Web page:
The big difference is that the page now can be displayed in either a single, two or three column layouts depending on browser window width as opposed to the current fixed two column display. Reviews will now follow the same columnar structure as the rest of the page and will not be limited to a current one column display. While this view is not yet visible in mobile, one assumes that if the view were to become universal it would likely push to mobile as well.

The page adds three iconic based calls to action near the top; review, directions & photos. The review summary has been moved up the page and photos have been moved down the page. Geo information including street address, category, hours, description and map are now consolidated into a single card near the top titled “Contact Information. “Similar Places” from around the web no longer show and “reviews from around the web” have been moved up the page to be nearer the top.

The real question about this change is why here, why now. The About Page of the local listing has become virtually inaccessible on Google. Since reviews were pushed to the front page and Places search was replaced with a the new Google Maps, it takes searchers anywhere from 2 to 4 clicks to get to the page. I am confident that visitation has plummeted. It is hard to understand a visual makeover of this page when there appears (at least to an outsider) that there are so many other more critical issues to deal with… Makes one think of Nero fiddling while Rome is burning.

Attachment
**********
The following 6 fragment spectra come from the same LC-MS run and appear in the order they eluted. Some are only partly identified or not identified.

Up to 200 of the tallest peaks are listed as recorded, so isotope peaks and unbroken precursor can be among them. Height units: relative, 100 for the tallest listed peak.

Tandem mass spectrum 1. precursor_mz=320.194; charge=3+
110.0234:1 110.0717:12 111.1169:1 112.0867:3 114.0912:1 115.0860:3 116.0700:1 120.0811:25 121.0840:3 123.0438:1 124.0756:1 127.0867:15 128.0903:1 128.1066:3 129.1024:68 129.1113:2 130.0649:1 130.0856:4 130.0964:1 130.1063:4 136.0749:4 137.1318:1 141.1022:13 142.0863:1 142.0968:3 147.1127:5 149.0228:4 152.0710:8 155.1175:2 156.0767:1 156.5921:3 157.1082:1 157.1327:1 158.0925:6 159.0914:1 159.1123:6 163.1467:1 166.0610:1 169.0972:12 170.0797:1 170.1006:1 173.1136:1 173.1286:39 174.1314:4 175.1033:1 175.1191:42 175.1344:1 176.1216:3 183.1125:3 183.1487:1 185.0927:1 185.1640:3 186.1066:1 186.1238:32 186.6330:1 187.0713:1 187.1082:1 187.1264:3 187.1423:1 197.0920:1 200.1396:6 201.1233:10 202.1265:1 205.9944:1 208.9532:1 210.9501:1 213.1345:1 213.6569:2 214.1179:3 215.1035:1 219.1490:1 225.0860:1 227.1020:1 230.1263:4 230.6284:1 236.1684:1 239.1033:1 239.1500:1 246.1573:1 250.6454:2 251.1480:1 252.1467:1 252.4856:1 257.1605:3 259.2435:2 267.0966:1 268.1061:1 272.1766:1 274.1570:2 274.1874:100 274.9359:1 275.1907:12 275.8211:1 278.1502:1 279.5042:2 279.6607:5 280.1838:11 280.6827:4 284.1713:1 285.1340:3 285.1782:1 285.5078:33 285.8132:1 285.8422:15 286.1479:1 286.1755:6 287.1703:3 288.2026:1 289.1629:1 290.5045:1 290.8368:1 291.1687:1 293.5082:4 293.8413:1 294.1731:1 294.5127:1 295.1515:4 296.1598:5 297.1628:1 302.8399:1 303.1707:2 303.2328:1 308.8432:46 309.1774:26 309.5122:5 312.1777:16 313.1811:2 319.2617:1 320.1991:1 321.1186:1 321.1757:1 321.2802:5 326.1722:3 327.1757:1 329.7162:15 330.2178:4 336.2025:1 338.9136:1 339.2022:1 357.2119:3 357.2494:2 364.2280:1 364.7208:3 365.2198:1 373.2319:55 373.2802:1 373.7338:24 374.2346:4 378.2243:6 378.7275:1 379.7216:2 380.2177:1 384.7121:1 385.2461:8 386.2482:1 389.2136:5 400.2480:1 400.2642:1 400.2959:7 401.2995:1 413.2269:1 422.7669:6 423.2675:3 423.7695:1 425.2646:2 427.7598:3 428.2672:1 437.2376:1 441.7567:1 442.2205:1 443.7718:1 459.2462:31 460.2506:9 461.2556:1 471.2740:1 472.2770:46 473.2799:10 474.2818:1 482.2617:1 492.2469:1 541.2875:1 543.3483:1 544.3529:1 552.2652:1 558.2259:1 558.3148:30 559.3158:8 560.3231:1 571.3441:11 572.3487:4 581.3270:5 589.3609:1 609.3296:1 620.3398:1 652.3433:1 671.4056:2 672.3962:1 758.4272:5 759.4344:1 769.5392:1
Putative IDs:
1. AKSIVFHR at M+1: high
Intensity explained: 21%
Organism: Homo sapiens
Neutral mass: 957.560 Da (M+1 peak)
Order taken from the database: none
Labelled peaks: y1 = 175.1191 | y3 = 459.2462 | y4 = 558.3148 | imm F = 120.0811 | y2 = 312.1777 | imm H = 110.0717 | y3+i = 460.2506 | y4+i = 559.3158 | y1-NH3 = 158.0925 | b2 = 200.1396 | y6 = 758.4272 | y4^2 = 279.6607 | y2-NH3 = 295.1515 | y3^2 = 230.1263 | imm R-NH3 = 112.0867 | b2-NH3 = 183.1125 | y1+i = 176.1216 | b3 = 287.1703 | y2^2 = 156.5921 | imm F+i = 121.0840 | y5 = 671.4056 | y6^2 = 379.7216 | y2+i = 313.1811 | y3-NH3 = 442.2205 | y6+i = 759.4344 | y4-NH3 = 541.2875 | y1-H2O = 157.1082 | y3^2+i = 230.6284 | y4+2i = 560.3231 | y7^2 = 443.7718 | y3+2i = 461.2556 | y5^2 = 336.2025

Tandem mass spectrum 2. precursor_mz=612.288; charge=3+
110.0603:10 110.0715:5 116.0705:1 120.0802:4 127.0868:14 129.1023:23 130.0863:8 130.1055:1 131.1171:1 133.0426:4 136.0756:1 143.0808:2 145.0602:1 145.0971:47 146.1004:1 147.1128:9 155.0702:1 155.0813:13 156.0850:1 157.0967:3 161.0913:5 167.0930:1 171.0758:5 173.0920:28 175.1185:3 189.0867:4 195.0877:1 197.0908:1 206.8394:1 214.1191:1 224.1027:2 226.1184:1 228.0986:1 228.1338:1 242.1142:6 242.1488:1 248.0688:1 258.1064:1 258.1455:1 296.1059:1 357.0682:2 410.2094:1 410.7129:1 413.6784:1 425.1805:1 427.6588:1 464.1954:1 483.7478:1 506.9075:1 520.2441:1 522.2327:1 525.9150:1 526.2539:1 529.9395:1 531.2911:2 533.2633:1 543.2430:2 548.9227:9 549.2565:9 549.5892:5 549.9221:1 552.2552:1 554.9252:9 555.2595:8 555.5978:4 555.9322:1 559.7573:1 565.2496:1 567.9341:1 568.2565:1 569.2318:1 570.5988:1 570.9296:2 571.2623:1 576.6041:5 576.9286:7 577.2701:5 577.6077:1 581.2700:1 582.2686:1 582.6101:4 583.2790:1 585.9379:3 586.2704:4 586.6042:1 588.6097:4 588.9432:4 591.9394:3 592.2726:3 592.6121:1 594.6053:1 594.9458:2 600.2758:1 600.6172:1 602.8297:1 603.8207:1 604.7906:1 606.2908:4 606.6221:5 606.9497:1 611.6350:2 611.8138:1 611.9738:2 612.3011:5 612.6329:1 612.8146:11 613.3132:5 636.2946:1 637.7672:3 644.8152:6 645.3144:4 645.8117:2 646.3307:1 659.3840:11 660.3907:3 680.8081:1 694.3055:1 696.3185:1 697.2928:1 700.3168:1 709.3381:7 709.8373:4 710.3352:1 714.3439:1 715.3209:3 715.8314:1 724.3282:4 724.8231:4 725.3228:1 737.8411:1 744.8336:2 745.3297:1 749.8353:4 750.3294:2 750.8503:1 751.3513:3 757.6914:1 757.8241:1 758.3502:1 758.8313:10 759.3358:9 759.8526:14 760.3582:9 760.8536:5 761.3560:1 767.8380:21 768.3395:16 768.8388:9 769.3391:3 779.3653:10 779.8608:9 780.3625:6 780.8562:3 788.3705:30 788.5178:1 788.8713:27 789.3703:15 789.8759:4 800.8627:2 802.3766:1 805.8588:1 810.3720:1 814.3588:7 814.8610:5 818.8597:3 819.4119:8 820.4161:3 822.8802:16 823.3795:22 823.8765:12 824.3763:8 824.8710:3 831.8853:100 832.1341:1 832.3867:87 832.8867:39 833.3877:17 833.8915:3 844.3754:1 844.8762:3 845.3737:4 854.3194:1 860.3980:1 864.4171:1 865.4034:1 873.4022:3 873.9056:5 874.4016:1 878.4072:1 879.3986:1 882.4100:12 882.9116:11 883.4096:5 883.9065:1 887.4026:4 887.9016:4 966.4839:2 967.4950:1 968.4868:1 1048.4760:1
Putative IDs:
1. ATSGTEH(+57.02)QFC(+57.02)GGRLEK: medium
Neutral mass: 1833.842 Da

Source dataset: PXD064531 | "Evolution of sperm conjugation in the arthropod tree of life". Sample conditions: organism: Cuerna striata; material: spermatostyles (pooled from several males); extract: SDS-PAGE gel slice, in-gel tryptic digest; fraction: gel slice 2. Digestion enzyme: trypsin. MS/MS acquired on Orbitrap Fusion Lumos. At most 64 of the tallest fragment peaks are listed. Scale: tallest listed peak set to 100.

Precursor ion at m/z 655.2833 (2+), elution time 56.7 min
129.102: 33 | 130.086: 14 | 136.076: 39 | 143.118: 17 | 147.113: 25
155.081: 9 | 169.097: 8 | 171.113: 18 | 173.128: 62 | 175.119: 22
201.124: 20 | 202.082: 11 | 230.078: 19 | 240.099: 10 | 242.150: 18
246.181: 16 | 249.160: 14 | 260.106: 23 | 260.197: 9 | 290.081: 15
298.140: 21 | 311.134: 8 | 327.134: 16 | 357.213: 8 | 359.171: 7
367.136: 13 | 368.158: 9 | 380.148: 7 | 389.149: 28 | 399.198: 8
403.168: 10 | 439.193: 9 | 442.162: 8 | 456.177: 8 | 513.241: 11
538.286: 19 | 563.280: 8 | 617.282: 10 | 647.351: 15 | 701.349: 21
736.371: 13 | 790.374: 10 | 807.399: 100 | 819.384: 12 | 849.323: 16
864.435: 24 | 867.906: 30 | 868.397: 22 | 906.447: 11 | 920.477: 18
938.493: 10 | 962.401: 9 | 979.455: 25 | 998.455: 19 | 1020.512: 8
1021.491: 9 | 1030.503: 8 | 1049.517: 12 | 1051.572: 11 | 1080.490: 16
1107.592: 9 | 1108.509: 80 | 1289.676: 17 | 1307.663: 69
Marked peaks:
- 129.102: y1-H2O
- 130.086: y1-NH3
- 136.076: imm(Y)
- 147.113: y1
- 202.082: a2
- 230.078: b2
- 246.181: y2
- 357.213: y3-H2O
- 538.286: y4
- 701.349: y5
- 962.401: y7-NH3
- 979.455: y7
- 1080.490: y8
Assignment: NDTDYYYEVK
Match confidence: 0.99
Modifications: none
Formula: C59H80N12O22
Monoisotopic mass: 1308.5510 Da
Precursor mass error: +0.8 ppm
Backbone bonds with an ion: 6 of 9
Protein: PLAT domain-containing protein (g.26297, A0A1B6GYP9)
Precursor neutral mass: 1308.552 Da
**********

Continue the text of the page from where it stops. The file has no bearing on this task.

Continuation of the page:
Here is a screenshot of the three column width view (click to view larger):

three-wide-editied

 

Google Rolls Out Android Mobile Places Dashboard App

This afternoon Google rolled out a new mobile Google Places for Business app that allows management of a business’s Google Plus listing via  Android.

From the Google Play description:

Keep your business listing fresh and up-to-date across Google with the free Google Places for Business app:
– Update your business information, including hours, address, contact information, photos and description
– Keep your customers in the know by posting updates and photos
– Respond to comments and +1’s on your posts
– Learn how customers find and interact with your business with insights
– Manage multiple business locations from one app

The app shows the way for the new dashboard to provide an integrated experience to the SMB that wants to interact with all aspects of their listing as well as their public social stream from one unified interface. In that sense it might be providing a look at what the desktop dashboard might become.

The interface, like the desktop Places for Business Dashboard, is intuitive and easy to use. Unlike the desktop dashboard, this product is fully integrated with the Plus social stream and allows for social posts that include photos and for social responses. For those businesses that have a social presence and would like to keep it updated frequently with photos it offers a compelling solution.

There are some limits to the product
– U.S. listings only
– Business must already have the new dashboard
– no iPhone version

Besides the lack of an iPhone app and the inability to respond to reviews, the rap against the app is the same criticism that I have of the desktop dashboard – it just doesn’t do that much that would compel a business owner to return regularly to check in. If their business doesn’t have a strong social presence and doesn’t have a need for regular photo uploads (which is most local businesses), the app and the Places for Business dashboard desktop provide little reason for regular visits to Places.